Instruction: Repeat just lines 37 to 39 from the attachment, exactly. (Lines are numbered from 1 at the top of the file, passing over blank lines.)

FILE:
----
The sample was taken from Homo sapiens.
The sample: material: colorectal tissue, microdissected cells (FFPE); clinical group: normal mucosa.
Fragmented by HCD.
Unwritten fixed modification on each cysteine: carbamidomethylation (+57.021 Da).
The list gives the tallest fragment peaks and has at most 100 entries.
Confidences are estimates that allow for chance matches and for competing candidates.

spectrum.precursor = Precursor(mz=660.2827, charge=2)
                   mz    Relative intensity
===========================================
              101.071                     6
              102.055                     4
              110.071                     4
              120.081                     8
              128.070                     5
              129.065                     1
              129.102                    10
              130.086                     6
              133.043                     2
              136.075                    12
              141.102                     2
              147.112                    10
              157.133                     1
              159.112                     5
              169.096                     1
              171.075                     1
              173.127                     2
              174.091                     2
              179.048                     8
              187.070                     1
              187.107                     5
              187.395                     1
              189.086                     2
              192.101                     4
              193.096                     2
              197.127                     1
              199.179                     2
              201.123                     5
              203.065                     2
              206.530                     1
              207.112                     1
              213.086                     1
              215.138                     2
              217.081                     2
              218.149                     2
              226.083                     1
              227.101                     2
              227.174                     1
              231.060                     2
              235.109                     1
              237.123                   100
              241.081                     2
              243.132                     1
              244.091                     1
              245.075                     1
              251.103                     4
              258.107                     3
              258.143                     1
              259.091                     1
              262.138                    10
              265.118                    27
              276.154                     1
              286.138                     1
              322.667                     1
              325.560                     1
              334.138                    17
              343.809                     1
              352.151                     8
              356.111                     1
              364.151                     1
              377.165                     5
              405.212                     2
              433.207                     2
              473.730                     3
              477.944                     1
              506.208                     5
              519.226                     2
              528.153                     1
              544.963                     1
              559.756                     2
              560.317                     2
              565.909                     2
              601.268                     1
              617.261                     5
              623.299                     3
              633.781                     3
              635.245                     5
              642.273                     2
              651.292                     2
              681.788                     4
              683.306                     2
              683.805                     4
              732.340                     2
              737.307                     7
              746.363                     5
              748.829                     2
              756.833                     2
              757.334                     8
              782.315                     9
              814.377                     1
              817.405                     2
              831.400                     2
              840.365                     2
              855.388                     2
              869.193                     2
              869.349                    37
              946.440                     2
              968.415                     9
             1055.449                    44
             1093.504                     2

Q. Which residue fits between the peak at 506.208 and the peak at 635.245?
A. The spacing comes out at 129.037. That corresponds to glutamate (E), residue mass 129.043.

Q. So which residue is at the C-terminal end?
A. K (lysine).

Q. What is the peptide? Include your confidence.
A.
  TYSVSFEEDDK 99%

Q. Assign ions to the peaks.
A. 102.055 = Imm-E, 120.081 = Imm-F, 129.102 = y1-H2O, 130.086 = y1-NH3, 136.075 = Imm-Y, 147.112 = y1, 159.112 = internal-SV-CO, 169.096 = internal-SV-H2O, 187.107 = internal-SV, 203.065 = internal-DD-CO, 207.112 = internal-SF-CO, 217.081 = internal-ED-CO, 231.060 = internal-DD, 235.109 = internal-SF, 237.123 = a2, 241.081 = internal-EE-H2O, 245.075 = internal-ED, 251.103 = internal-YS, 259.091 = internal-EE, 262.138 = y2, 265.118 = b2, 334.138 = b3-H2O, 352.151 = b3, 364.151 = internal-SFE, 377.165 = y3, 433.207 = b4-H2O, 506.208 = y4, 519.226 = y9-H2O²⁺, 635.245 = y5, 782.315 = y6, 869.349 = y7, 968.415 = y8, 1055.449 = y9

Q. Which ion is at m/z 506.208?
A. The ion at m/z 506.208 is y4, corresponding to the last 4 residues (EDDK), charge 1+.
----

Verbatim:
              201.123                     5
              203.065                     2
              206.530                     1